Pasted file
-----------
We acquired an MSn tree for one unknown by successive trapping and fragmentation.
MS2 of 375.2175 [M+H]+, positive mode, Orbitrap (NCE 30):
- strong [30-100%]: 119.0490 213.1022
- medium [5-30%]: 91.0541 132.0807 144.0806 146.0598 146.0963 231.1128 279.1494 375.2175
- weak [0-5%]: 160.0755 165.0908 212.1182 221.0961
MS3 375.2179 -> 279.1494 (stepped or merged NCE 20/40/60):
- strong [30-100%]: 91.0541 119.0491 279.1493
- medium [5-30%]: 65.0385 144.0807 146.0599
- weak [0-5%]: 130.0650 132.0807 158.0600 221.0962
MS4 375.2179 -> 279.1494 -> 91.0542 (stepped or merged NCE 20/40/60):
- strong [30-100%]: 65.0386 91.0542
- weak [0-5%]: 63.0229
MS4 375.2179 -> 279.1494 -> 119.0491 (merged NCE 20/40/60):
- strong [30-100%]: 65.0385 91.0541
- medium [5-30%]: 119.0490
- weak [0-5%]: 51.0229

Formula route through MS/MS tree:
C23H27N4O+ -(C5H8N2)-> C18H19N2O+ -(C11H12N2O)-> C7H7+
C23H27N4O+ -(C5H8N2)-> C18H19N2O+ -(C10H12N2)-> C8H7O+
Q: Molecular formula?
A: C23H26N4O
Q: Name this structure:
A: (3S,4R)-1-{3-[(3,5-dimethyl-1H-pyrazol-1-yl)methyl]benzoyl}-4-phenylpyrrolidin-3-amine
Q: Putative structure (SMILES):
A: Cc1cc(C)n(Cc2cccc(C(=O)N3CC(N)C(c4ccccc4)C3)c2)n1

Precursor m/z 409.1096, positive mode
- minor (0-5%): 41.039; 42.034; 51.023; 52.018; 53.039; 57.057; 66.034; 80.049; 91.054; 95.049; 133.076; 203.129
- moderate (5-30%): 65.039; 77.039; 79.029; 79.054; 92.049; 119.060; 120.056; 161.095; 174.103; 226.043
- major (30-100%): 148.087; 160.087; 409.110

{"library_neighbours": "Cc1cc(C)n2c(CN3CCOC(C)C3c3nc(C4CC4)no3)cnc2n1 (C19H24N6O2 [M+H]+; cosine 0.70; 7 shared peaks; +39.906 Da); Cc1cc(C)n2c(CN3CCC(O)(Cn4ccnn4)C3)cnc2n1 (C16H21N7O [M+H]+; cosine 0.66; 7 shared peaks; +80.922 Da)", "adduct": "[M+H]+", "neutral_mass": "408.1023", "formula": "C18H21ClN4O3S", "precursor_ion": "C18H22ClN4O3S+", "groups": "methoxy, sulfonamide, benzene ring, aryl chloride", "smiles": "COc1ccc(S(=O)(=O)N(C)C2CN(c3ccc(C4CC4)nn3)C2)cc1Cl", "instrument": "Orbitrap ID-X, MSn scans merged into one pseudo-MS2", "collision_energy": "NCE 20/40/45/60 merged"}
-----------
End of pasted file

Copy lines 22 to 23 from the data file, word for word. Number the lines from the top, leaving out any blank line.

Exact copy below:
Q: Name this structure:
A: (3S,4R)-1-{3-[(3,5-dimethyl-1H-pyrazol-1-yl)methyl]benzoyl}-4-phenylpyrrolidin-3-amine